By now, we’re all well aware of the huge impact that data collection and tracking technologies have had on the events industry. Mobile apps, RFID, beacons, geofencing, – all of it can be a source of hugely valuable insight into attendee behavior and preferences. For event organizers and meeting planners, the obvious benefits of knowing more about who’s attending their shows and how they’re moving around the floor include opportunities to improve future programming, more efficient floor plans and more profitable booth sales and sponsorships. Likewise, knowing what works best for their space can also give venue managers a leg up in the sales process.
But as tracking technology moves forward, where do event professionals draw the line between capturing this kind of valuable information and the privacy concerns of attendees? Perhaps more importantly, is it the same place attendees think it should be?
You might be thinking data privacy isn’t a big concern in the events industry just yet – especially for venues, as it is typically event planners and organizers who are on the front lines in this department. Admittedly, the way most event data is being used right now is either obvious enough to need little to no explanation (an opt-in, show specific mobile app, for example) or for aggregate, seemingly benign purposes like heat mapping.
However, you don’t have to look too far to find examples of other industries that have come under intense scrutiny for being less than transparent about when, how and why information is being collected. Facebook, Google, AT&T, Sprint and several other well-known brands and businesses have found themselves in hot water with consumers and government regulators alike over data privacy concerns.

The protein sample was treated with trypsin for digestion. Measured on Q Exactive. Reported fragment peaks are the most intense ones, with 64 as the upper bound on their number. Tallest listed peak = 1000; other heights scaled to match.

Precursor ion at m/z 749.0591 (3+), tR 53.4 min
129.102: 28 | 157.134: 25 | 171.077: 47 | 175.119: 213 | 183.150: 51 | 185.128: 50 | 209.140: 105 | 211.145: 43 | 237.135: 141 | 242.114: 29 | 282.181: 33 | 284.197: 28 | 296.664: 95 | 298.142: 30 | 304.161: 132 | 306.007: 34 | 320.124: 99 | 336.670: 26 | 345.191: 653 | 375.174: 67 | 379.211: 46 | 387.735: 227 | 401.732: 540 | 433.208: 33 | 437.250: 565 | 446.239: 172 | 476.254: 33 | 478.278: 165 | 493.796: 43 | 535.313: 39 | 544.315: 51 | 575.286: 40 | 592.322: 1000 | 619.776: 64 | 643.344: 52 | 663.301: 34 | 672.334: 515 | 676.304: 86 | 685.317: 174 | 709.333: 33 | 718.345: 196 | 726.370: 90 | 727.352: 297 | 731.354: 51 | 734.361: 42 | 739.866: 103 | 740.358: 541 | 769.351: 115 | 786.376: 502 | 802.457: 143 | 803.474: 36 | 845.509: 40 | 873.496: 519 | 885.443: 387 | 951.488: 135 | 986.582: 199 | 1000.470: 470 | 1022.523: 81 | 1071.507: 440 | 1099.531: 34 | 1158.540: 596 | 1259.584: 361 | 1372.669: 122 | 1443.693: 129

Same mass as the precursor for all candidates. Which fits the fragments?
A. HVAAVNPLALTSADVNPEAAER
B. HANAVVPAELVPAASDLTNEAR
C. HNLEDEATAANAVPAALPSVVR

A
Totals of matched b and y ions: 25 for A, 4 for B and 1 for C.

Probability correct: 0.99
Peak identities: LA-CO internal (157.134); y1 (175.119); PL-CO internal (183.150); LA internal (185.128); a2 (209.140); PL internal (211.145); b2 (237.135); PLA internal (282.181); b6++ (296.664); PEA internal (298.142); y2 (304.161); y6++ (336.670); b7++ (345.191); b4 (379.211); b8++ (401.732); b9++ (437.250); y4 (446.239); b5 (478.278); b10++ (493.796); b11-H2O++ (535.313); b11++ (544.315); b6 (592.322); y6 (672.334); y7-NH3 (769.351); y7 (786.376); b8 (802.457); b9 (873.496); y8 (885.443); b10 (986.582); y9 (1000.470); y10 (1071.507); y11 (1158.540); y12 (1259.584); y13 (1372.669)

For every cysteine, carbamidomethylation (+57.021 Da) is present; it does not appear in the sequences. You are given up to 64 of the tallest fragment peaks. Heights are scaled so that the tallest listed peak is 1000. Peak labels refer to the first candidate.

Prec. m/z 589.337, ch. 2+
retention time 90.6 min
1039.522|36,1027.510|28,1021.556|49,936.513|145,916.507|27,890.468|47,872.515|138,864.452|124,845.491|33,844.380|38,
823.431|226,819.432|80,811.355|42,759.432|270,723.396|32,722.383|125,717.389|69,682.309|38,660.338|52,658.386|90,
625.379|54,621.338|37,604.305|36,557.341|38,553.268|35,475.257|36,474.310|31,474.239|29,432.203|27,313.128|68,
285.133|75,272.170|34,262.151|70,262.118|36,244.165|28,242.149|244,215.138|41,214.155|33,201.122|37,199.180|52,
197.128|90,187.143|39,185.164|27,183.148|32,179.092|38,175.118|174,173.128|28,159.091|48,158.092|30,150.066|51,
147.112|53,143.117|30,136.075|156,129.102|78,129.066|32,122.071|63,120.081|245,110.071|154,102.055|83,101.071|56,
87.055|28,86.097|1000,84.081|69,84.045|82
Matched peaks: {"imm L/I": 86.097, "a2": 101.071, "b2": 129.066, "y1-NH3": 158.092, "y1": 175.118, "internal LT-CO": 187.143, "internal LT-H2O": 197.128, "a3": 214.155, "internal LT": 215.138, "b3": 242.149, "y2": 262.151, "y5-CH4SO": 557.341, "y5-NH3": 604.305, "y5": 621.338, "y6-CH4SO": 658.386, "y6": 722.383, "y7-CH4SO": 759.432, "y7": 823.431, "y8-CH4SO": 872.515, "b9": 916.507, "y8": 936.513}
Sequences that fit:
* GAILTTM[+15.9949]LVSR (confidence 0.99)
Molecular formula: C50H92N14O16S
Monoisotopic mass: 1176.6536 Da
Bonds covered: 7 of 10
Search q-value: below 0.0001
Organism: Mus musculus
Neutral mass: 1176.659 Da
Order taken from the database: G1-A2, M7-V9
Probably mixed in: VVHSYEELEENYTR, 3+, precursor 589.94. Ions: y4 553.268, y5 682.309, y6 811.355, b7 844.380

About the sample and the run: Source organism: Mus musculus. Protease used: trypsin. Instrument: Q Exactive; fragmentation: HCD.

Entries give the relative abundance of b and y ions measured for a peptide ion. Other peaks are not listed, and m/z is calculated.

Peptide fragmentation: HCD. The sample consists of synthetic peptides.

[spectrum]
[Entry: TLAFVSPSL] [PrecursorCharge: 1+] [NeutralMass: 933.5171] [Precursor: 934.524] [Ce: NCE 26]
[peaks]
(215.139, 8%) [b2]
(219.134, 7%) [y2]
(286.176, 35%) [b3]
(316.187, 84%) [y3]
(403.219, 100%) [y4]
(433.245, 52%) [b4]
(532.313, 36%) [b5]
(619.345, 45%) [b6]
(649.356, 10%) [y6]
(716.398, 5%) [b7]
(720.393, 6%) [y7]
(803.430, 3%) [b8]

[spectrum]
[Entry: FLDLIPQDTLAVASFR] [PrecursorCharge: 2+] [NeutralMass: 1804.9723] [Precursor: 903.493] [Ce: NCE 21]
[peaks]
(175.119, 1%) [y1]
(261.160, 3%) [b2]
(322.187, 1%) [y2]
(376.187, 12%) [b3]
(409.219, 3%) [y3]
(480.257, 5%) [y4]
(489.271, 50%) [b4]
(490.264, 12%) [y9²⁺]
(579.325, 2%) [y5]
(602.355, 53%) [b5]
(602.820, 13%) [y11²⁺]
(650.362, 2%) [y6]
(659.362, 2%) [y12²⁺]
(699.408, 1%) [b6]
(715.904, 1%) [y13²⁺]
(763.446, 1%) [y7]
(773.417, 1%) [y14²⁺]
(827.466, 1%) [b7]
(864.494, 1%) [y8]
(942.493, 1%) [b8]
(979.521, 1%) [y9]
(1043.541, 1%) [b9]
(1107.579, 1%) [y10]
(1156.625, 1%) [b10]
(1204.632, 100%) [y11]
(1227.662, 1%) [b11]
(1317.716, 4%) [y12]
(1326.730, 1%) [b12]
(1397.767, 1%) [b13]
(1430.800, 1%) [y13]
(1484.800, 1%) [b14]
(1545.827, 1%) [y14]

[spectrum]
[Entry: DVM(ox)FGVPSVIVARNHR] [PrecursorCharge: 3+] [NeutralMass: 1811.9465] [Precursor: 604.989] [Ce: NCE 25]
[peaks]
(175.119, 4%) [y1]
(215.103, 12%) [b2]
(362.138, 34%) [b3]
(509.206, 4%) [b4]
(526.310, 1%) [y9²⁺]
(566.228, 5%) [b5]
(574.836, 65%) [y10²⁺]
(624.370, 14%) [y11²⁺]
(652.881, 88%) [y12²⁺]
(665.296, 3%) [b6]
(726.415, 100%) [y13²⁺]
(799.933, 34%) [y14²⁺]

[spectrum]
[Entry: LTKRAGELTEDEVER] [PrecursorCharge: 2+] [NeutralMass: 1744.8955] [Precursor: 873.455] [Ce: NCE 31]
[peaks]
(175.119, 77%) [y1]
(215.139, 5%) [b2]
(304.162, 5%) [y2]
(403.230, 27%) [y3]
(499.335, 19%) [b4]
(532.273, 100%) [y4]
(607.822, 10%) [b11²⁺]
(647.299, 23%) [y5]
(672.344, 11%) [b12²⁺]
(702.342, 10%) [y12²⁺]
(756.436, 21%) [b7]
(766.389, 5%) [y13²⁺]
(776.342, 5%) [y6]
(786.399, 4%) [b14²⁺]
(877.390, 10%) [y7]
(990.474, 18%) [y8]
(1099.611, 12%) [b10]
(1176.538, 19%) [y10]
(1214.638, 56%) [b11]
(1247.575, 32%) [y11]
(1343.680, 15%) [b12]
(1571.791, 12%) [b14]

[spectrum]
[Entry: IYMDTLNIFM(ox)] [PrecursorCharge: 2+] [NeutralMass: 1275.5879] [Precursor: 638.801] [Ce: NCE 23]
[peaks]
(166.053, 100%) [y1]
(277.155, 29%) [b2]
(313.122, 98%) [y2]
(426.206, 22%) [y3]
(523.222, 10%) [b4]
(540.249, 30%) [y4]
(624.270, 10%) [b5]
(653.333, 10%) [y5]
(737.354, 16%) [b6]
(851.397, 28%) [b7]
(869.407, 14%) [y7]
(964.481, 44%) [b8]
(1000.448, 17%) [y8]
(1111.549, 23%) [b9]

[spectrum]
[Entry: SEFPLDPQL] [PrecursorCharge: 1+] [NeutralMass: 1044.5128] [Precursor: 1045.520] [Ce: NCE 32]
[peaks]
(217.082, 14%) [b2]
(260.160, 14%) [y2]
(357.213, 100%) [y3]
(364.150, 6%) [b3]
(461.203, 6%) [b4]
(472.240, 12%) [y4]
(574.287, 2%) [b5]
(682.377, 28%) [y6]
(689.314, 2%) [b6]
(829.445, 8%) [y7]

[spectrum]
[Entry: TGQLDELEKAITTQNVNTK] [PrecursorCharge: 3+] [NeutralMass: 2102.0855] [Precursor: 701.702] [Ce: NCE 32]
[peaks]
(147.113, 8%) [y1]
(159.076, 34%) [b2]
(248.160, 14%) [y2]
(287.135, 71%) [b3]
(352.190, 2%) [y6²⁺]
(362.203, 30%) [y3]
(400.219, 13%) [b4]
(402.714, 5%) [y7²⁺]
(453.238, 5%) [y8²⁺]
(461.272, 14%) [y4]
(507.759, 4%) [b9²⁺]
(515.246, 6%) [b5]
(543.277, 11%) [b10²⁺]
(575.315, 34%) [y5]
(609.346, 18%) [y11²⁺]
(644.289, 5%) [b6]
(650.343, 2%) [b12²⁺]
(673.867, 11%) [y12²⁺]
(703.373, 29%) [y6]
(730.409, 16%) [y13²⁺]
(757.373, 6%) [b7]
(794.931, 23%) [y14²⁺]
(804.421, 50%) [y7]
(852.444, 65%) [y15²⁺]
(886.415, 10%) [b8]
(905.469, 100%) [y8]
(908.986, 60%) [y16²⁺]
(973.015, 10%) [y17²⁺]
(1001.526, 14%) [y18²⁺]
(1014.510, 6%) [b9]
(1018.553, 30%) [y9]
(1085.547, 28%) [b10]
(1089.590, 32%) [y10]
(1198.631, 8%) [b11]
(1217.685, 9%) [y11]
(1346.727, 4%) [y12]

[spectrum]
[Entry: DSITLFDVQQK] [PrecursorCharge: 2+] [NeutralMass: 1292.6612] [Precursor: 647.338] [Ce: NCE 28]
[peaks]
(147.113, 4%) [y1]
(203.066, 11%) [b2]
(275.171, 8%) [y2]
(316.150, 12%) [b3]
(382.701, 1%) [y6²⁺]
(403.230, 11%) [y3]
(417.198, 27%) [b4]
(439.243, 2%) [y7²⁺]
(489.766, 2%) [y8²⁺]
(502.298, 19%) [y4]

You’ve also probably noticed that practically every event management expert out there listed a growing emphasis on more individualized attendee data collection in their 2015 predictions for the industry. Meeting & IT event expert, Corbin Ball, included the expansion of attendee data collection near the top of his list, noting plans in the works for iBeacon technology to collect information from attendee social media profiles, exhibition booth dwell time measurement and personalized, on-site notifications or messages sent direct to an attendee’s smartphone.
Event tech expert, Michelle Bruno, also contends that data collection in 2015 is poised to allow a truly 360-degree view of attendees:
“Virtually everything that can be known about an attendee—demographic information, social media activity, content preferences, on-site behaviors, mobile usage, networking habits, in-session engagement, opinions—will be placed within reach.”
As far as venues are concerned, it’s easy for industry insiders to forget that your average attendee has no idea there’s a difference between the folks that plan the show, the folks that sponsor the show and the venue that hosts the show. If an event that took place in your facility comes under fire, your venue gets burned too.
For a business that is based on building relationships, it’s easy to see then why all event professionals should tread lightly and plan ahead for attendee data privacy issues.
When you’re thinking about the data collection policy for your venue, there’s two different sides of the coin to consider: Your legal liability and public perception.
Although it sounds a little scarier, the legal part is pretty easy: seek counsel to ensure you’re in compliance with privacy laws and what, if any, liability you have for the data collection activities of planners, vendors and exhibitors on your premises.
After you’ve nailed that down, consider how you can work with event organizers to ensure their plans are on the right side of the law. This could be as simple as making disclosure of any plans for data collection a standard part of your contract process– which also sets the stage for how you can go about keeping your public image squeaky clean.
Check back soon for the second post in our three part series on attendee privacy and venues when we’ll discuss best practices for shaping public perception.
This blog was originally posted on Social Tables